First scenario: Lets assume that you are invited to go to a friend's party on Saturday night. You have not seen your friend in a while and you would love to join her party. But on the other hand you are reluctantly to accept the invite because you have never told her that you don't feel comfortable being at large parties. And your friend is a party animal. She loves loud music, and she enjoys chatting to hundreds of people at a noisy party.
So, you may think that one part of you wants to attend the party, but the other part is not feeling up to it. You may come up with the idea to make up excuses. But what could you do on the other hand?
Have you ever felt that way and did not know how to resolve the issue? The chances are that you have called your friend and told her that you are not feeling too well. Making up a story does not help you in the long run. As a general tip, honesty towards your friend and yourself is the best option.
Second scenario: You have been in your job for more than ten years and you feel that it may be time to move on. You start thinking about the perks your job has, but the wages have not been increased in a while. You become to feel as if you are in a dead end job and want to move on.
One part of you tells you that it is time to look for work that brings you more joy and happiness. You want to have more freedom and at the same time you want to earn more money. You are indecisive and have doubts about applying for another job. You have not been applying for job interviews for a while. Fear arises and you decide to stay in your current job.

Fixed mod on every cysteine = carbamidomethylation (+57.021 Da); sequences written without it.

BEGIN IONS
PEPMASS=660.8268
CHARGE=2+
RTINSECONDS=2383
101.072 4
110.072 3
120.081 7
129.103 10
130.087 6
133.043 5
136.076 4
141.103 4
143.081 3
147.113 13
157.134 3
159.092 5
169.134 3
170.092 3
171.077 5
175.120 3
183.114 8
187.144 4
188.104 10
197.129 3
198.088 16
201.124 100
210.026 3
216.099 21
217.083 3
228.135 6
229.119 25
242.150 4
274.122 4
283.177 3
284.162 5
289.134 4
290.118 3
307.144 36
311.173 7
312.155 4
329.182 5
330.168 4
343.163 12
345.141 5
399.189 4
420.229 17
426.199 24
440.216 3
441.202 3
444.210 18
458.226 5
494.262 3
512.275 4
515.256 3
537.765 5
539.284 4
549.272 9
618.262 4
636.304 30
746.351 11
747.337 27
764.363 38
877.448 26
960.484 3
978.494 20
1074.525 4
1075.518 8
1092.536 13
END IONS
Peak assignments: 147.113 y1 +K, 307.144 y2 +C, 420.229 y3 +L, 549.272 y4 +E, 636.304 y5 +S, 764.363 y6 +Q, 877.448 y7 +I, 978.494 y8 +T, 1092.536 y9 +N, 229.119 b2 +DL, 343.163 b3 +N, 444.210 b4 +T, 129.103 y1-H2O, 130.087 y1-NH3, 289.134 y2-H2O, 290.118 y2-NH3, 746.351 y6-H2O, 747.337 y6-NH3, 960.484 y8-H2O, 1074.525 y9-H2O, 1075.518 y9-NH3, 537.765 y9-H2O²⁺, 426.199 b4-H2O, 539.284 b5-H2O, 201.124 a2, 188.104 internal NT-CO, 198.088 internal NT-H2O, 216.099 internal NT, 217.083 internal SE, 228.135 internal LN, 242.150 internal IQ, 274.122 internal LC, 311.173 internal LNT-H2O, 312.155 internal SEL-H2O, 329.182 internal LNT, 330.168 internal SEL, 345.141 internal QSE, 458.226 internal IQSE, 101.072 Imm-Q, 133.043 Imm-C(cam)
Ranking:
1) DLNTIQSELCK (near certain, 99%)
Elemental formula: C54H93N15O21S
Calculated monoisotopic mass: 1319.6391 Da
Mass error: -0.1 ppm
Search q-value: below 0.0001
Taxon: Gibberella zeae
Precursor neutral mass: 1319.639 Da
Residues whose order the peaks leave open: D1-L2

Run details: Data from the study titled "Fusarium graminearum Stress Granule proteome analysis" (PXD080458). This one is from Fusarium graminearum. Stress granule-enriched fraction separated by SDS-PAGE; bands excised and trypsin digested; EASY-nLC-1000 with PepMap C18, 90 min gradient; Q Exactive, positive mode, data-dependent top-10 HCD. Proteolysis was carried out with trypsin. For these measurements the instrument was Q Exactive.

When you absolutely do not know what to do, I suggest that you examine both thought processes to gain clarity of what you really want.
Try this exercise next time you feel like doing something and at the same time you feel as if you do not want to.
So, how can you deal with this situation and resolve the issue?
Whenever I have a customer I ask her to metaphorically place one conflict in each hand. Palms need to face upwards to show what you mean by the instruction.
Then visualize an image of each conflict and ask yourself what it looks like, what it feels and sound like. Which conflict feels heavier and why. Describe those parts in detail.
Think about how you can resolve each conflict. What resources do you already have to resolve the issue. What support do you have and where can you get more relevant support?
Decide which conflict is the most important and resolve that issue first.
Think about your long term goal. By what age do you want to have your own family or by what date do I want to leave work and live my life's purpose? Become very clear about your future goals. Then resolve the inner conflict you are currently dealing with.
Achieving what we desire in life always begins by setting the goal and then work on the challenges that come in between our goal and reality.
Other questions to ponder on are:
1) What is this conflict doing for you?
2) Does this conflict really serve me?
3) How could you satisfy the positive intent in a different way?
4) How will things improve if you deal with this inner conflict?
(questions taken from "50 top tools for coaching")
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